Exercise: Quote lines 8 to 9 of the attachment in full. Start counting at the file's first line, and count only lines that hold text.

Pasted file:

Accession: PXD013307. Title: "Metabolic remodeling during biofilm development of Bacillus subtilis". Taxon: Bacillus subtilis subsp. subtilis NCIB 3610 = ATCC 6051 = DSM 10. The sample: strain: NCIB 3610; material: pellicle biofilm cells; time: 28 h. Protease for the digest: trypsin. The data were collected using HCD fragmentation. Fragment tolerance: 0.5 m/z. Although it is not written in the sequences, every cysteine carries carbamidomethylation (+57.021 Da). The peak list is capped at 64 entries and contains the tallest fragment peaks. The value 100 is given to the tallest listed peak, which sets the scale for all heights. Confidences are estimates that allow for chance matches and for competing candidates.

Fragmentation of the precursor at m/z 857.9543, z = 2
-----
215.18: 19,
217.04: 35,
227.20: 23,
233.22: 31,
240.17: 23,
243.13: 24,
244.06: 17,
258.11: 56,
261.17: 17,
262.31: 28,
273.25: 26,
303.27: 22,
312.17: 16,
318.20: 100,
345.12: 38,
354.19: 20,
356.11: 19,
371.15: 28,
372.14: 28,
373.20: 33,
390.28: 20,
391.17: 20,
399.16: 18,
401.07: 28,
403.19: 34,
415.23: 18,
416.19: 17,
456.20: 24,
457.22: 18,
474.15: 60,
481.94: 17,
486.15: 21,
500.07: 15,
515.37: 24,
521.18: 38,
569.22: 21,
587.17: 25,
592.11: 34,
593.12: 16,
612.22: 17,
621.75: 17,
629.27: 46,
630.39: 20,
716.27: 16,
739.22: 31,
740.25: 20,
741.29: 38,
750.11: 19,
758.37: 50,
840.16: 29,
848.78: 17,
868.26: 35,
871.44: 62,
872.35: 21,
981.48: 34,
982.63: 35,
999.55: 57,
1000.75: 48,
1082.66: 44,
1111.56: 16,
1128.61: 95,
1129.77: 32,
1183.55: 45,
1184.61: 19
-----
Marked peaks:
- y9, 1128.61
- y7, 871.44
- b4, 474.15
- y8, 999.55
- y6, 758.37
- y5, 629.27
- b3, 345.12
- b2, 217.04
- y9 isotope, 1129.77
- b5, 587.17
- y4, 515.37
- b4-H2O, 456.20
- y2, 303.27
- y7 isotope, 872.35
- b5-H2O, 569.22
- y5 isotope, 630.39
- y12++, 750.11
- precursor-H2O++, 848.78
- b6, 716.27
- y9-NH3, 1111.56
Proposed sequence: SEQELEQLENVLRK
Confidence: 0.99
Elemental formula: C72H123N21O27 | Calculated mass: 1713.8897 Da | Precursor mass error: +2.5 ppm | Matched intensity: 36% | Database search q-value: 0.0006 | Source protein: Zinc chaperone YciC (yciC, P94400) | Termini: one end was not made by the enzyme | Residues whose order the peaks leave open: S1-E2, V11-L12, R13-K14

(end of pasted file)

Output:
240.17: 23,
243.13: 24,